Oklahoma Carbon Capture Opportunities

Oklahoma has been on the forefront of advancing carbon capture and storage, and recent analyses indicate how the state can thrive economically through further deployment of this technology today and in the future. Oklahoma was one of the first states to inject anthropogenic, or manmade, CO2 underground in 1982 and is one of the only states to recognize the potential to reuse stored CO2 for industrial and commercial applications. As one of the top producers of crude oil in the US, demand for CO2 for enhanced oil recovery (EOR) will be pivotal in maintaining these significant industries while also reducing their carbon footprint. The demand for CO2 in Oklahoma oil and gas extraction through EOR has the prospect of being supplied by carbon capture projects within the state itself. Multiple industries, including hydrogen production, cement, refineries and natural gas power plants are found to be potential candidates for capture projects in Oklahoma. Modeling analyses indicate the strong likelihood of future CO2 pipeline infrastructure passing through Oklahoma, transporting CO2 from ethanol plants and other facilities in nearby states and increasing the opportunities in Oklahoma for further CO2-EOR development coupled with geologic storage.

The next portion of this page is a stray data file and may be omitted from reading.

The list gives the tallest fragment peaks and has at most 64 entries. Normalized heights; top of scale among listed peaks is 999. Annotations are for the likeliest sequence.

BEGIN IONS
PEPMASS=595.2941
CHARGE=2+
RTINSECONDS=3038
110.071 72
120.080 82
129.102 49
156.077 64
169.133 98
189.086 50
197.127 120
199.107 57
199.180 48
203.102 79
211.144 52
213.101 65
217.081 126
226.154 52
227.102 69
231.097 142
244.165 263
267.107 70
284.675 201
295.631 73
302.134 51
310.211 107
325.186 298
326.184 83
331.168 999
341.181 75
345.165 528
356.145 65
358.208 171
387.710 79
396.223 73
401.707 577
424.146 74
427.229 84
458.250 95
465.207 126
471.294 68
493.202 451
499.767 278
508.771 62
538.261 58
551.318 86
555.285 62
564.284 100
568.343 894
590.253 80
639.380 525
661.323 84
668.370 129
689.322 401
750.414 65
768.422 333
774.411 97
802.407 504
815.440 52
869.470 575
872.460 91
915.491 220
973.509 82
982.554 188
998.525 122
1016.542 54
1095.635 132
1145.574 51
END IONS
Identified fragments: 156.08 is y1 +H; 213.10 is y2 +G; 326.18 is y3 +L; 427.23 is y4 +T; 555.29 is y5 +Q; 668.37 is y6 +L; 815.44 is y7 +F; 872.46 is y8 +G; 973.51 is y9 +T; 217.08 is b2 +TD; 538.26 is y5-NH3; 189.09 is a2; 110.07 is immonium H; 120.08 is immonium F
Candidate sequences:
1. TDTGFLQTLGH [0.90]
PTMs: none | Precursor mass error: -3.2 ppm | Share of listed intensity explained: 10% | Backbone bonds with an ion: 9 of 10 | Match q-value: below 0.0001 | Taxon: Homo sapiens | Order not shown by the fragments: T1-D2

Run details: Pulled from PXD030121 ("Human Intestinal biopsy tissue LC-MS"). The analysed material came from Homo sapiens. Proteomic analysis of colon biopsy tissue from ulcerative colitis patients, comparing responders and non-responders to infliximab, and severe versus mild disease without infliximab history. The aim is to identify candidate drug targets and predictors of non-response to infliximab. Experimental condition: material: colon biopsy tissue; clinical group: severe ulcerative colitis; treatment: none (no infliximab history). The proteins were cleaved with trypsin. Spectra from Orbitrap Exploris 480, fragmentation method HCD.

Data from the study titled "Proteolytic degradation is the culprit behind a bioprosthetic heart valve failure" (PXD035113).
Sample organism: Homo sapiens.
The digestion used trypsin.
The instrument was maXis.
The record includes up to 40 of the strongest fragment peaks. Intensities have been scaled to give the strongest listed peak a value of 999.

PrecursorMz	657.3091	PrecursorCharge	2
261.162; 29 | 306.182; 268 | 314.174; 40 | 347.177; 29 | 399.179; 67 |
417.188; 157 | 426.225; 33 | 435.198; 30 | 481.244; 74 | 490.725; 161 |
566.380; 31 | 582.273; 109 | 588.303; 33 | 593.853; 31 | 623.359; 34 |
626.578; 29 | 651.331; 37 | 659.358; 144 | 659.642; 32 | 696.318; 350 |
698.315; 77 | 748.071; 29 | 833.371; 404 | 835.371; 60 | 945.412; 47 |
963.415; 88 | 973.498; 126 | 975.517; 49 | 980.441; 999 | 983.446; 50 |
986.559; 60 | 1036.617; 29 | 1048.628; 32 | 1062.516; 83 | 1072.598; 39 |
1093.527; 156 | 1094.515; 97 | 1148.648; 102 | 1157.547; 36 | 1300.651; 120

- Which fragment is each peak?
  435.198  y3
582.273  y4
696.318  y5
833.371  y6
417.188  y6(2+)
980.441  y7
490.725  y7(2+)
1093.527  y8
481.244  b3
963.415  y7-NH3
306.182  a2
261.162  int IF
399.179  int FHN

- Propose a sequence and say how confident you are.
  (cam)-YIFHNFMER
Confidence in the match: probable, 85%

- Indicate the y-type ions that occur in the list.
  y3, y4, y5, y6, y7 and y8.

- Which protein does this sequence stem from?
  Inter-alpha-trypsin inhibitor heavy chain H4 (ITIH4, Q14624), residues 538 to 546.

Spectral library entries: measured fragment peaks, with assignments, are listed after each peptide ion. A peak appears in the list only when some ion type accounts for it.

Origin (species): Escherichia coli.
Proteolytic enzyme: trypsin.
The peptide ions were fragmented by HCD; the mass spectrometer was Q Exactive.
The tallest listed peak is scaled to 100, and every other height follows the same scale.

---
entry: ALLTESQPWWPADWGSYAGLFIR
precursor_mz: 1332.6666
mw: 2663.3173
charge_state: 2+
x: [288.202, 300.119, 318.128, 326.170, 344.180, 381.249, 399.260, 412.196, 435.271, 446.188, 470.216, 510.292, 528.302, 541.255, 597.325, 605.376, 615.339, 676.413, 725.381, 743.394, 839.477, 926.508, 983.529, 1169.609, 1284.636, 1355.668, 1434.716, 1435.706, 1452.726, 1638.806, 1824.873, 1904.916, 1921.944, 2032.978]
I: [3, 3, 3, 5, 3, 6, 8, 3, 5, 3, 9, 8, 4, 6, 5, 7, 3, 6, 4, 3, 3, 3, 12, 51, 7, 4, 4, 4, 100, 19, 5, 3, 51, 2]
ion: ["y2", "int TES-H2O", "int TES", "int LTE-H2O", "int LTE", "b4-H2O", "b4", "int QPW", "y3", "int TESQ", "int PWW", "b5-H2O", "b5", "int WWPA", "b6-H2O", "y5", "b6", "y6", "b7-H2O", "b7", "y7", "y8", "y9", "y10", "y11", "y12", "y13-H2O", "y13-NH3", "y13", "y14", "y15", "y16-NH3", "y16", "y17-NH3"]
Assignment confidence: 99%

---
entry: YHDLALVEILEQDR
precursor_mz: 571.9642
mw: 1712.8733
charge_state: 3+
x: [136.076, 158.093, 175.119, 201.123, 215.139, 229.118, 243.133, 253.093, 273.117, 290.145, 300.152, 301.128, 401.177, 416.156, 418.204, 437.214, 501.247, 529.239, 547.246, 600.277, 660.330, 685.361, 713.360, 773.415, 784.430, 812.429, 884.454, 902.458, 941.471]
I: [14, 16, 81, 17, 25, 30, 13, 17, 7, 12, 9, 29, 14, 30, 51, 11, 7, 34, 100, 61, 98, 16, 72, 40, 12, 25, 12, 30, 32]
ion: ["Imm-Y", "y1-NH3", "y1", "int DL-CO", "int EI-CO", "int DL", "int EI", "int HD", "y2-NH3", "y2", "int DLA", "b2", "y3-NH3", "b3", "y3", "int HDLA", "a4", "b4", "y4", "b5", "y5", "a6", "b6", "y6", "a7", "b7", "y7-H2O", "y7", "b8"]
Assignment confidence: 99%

Qualified Industrial Facilities in Oklahoma

The Regional Carbon Capture Deployment Initiative has identified industrial facilities in numerous states as early candidates for carbon capture retrofits. These facilities could qualify for the revamped federal 45Q tax credit for projects that capture carbon for geologic storage and beneficial use. Facilities were selected based on emissions, equipment, and estimated capture cost.



Economically Feasible Industries in Oklahoma

The Regional Carbon Capture Deployment Initiative estimated theoretical capture costs based on published capture equipment costs, facility-specific operational patterns, existing equipment, and level of emissions. Based on that data, the graphic below displays several of Oklahoma’s most likely economically feasible candidates for capture, along with estimated capturable emissions in million metric tons and estimated range of capture costs for facilities in each industry. This list is not meant to be definitive. Commercial decisions by participating companies and policy and regulatory decisions by state governments will ultimately determine if a project is feasible for carbon capture. “Captured Emissions” refers to the amount of CO2 that can be expected to be captured at a facility considering relevant technological and economic constraints.